The other was much more subtle. My trainer made a couple of suggestions—not for the first time—and, for a change, I listened. As an experiment, I made a couple of minor changes to my diet.
Coincidentally, I had just begun another period of intensive travel, so I was spending a lot of time in hotels again. One night a day or two into my first trip, out of sheer boredom, I went down and worked out in the hotel gym.
It didn’t hurt.
Encouraged, I did it again the next night. Not only did I not hurt… I felt great!
It took about four weeks to figure out that something extraordinary had happened. By this time—in four weeks, remember—my weight had dropped from 189 to 174 lbs, and my body fat had dropped from eighteen percent to… eight.
You read that right. A few minor dietary changes, plus an hour of moderately intense exercise 3-4 times a week, reduced my overall body fat by over half… in a month! My clothes were falling off.
I immediately made an appointment with my doctor to rule out cancer. Just my luck, I thought. But when the blood work came back, the results were shocking for an entirely different reason. Every metric that had previously been a cause for concern had shifted to the other end of the scale. Every. Single. One. Not only had I packed a year’s worth of body composition improvement into just four weeks… my effective age, as determined by my blood work, had rolled back twenty years, and I’d done it without exercising much discipline or even really giving it much thought at all beyond those initial dietary changes.
Plus I didn’t have cancer. I felt like I’d discovered a time machine.
So now I was interested. I bought a fancy scale with an app to track weight and body composition. I started paying attention, reading, asking questions, and trying to understand just what was happening to me. My goal was to learn what was causing the effects I was experiencing so that I could produce them on purpose, rather than by accident.
I also resolved to start taking a selfie after every workout, as a way of tracking qualitative changes in my body. Here’s the very first one I took in October, just four weeks into this experience:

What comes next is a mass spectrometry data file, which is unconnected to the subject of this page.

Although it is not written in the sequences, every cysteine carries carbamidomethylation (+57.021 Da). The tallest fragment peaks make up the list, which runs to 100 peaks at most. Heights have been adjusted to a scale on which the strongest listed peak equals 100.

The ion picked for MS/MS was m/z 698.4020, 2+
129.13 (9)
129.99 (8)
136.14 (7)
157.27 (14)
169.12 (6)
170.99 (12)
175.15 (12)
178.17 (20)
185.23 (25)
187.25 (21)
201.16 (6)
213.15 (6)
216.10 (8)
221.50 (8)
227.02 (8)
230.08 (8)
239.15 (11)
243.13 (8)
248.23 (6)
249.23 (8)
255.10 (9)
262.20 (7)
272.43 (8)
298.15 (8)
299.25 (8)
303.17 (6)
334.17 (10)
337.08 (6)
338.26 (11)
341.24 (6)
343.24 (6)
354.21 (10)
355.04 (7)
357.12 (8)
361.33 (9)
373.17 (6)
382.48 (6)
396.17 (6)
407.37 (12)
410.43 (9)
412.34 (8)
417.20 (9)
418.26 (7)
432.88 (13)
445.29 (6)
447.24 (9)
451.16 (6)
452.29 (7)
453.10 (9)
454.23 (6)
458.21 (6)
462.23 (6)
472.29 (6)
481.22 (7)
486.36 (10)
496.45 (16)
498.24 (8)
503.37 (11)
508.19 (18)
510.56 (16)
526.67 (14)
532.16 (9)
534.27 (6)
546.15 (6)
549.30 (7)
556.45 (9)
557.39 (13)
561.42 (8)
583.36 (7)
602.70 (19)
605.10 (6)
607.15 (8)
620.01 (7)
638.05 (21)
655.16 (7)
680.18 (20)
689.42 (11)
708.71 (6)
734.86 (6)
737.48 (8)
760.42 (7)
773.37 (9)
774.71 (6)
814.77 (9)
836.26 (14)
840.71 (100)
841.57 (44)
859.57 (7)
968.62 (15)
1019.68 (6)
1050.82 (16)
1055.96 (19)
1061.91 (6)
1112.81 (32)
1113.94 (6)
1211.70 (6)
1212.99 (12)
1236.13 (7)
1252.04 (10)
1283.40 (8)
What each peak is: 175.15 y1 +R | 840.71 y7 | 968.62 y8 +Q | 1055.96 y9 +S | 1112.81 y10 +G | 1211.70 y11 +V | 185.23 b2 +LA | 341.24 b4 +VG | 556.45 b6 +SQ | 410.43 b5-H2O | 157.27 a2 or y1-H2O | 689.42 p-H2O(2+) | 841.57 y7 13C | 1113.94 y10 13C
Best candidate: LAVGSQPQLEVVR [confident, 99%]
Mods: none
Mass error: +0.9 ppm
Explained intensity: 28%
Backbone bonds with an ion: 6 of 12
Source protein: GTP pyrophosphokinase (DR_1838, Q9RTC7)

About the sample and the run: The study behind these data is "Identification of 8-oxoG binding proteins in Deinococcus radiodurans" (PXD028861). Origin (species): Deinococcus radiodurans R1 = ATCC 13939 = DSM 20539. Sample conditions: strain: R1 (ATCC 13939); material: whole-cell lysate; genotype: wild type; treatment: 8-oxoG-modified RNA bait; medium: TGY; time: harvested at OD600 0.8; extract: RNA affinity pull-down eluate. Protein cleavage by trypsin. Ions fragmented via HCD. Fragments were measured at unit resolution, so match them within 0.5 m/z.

If I look a little bemused, it’s because I feel great but none of my suits fit any more. Nice problem to have.
Fast forward another year. The workouts got pretty intense. Not because I was on some kind of a mission… mostly just because I could. Along the way I learned some lessons that I think apply far beyond the gym, lessons that have impacted my business, my relationships, and the way I approach the world. I learned how to solve hard self-discipline problems in the real world the same way we used to solve hard math problems in engineering school: by transforming the hard problem into an easy one and then solving that one instead.
So where am I now?
I actually hit this point about six months ago, and except for getting slowly stronger, I’ve been stable ever since. So we’re in maintenance mode.
Just to be clear:
- I travel at least four days a week. I stay at the same hotels and eat at the same restaurants as you do.
- I work out 4-5 days a week, but rarely longer than 90 minutes at a time. When all I have is a hotel gym, I make do.
- I’m kind of a foodie. If getting here had required an unpleasant diet, it would have been a non-starter for me.
So why am I telling you all this? I’d like to share what I’ve learned:
- The critical insights into diet that set my feet on the road to health.
- The workouts and routines I’ve developed that have enabled me to train intensively and efficiently on whatever equipment I can find.
- The tactics and tricks I use to eat well and stay healthy at home and on the road.
- The novel approach to self-discipline that has transformed the way I live in my body, run my business, and experience the world.
If you’re a road warrior and have any interest in dying of old age, I probably have your full attention right now.
More to come.
death is patient but
nothing cheats the reaper like
deciding to live